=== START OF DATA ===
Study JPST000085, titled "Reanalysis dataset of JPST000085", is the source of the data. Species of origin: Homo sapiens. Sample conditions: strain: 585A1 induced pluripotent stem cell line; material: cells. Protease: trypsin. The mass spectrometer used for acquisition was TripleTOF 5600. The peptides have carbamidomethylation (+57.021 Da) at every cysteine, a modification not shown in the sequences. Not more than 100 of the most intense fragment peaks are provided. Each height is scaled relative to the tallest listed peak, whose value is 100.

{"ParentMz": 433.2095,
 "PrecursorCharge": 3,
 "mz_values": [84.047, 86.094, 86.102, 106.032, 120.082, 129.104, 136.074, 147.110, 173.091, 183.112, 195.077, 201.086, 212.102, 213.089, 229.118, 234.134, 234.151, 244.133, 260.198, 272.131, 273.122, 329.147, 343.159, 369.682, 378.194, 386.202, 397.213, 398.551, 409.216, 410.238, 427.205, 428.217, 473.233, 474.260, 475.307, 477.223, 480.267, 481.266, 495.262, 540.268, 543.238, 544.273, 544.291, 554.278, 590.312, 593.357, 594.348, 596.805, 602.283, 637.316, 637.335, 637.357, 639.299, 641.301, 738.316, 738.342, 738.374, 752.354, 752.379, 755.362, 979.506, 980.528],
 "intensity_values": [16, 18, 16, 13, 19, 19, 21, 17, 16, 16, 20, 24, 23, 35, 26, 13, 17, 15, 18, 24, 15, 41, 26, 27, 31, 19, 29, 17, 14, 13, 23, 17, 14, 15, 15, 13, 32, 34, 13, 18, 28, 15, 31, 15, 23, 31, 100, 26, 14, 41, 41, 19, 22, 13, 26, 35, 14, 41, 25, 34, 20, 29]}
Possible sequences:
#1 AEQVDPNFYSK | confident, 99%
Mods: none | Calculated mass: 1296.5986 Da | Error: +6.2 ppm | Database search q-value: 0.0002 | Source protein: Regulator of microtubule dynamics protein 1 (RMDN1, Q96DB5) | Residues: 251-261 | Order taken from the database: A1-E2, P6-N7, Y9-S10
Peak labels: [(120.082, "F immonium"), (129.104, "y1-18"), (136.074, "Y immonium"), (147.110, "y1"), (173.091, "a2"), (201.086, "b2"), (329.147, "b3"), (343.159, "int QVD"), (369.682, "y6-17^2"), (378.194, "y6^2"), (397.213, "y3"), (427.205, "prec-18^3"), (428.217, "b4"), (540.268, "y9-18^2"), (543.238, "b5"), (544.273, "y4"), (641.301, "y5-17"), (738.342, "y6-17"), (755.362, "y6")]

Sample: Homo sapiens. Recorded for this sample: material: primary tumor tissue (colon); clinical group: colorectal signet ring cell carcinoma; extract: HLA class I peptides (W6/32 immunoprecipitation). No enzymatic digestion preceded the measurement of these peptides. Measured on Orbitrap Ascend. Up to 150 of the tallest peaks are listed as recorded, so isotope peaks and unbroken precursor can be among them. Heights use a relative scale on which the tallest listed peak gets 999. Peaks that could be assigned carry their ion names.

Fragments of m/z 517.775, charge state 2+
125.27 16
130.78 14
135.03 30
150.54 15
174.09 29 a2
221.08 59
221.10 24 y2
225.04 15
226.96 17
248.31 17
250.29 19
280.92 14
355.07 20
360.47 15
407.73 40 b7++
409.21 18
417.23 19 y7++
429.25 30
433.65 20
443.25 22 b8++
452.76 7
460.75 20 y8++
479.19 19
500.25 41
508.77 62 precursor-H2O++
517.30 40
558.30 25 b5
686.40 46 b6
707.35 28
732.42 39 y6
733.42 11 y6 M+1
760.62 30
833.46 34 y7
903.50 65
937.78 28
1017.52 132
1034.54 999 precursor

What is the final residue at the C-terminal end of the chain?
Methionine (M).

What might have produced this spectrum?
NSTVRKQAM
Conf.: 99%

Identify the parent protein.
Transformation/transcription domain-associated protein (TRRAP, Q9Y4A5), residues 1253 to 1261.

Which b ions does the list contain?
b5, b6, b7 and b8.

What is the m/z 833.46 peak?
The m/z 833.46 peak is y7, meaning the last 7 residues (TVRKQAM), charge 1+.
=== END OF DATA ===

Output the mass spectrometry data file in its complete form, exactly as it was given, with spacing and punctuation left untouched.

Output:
Study JPST000085, titled "Reanalysis dataset of JPST000085", is the source of the data. Species of origin: Homo sapiens. Sample conditions: strain: 585A1 induced pluripotent stem cell line; material: cells. Protease: trypsin. The mass spectrometer used for acquisition was TripleTOF 5600. The peptides have carbamidomethylation (+57.021 Da) at every cysteine, a modification not shown in the sequences. Not more than 100 of the most intense fragment peaks are provided. Each height is scaled relative to the tallest listed peak, whose value is 100.

{"ParentMz": 433.2095,
 "PrecursorCharge": 3,
 "mz_values": [84.047, 86.094, 86.102, 106.032, 120.082, 129.104, 136.074, 147.110, 173.091, 183.112, 195.077, 201.086, 212.102, 213.089, 229.118, 234.134, 234.151, 244.133, 260.198, 272.131, 273.122, 329.147, 343.159, 369.682, 378.194, 386.202, 397.213, 398.551, 409.216, 410.238, 427.205, 428.217, 473.233, 474.260, 475.307, 477.223, 480.267, 481.266, 495.262, 540.268, 543.238, 544.273, 544.291, 554.278, 590.312, 593.357, 594.348, 596.805, 602.283, 637.316, 637.335, 637.357, 639.299, 641.301, 738.316, 738.342, 738.374, 752.354, 752.379, 755.362, 979.506, 980.528],
 "intensity_values": [16, 18, 16, 13, 19, 19, 21, 17, 16, 16, 20, 24, 23, 35, 26, 13, 17, 15, 18, 24, 15, 41, 26, 27, 31, 19, 29, 17, 14, 13, 23, 17, 14, 15, 15, 13, 32, 34, 13, 18, 28, 15, 31, 15, 23, 31, 100, 26, 14, 41, 41, 19, 22, 13, 26, 35, 14, 41, 25, 34, 20, 29]}
Possible sequences:
#1 AEQVDPNFYSK | confident, 99%
Mods: none | Calculated mass: 1296.5986 Da | Error: +6.2 ppm | Database search q-value: 0.0002 | Source protein: Regulator of microtubule dynamics protein 1 (RMDN1, Q96DB5) | Residues: 251-261 | Order taken from the database: A1-E2, P6-N7, Y9-S10
Peak labels: [(120.082, "F immonium"), (129.104, "y1-18"), (136.074, "Y immonium"), (147.110, "y1"), (173.091, "a2"), (201.086, "b2"), (329.147, "b3"), (343.159, "int QVD"), (369.682, "y6-17^2"), (378.194, "y6^2"), (397.213, "y3"), (427.205, "prec-18^3"), (428.217, "b4"), (540.268, "y9-18^2"), (543.238, "b5"), (544.273, "y4"), (641.301, "y5-17"), (738.342, "y6-17"), (755.362, "y6")]

Sample: Homo sapiens. Recorded for this sample: material: primary tumor tissue (colon); clinical group: colorectal signet ring cell carcinoma; extract: HLA class I peptides (W6/32 immunoprecipitation). No enzymatic digestion preceded the measurement of these peptides. Measured on Orbitrap Ascend. Up to 150 of the tallest peaks are listed as recorded, so isotope peaks and unbroken precursor can be among them. Heights use a relative scale on which the tallest listed peak gets 999. Peaks that could be assigned carry their ion names.

Fragments of m/z 517.775, charge state 2+
125.27 16
130.78 14
135.03 30
150.54 15
174.09 29 a2
221.08 59
221.10 24 y2
225.04 15
226.96 17
248.31 17
250.29 19
280.92 14
355.07 20
360.47 15
407.73 40 b7++
409.21 18
417.23 19 y7++
429.25 30
433.65 20
443.25 22 b8++
452.76 7
460.75 20 y8++
479.19 19
500.25 41
508.77 62 precursor-H2O++
517.30 40
558.30 25 b5
686.40 46 b6
707.35 28
732.42 39 y6
733.42 11 y6 M+1
760.62 30
833.46 34 y7
903.50 65
937.78 28
1017.52 132
1034.54 999 precursor

What is the final residue at the C-terminal end of the chain?
Methionine (M).

What might have produced this spectrum?
NSTVRKQAM
Conf.: 99%

Identify the parent protein.
Transformation/transcription domain-associated protein (TRRAP, Q9Y4A5), residues 1253 to 1261.

Which b ions does the list contain?
b5, b6, b7 and b8.

What is the m/z 833.46 peak?
The m/z 833.46 peak is y7, meaning the last 7 residues (TVRKQAM), charge 1+.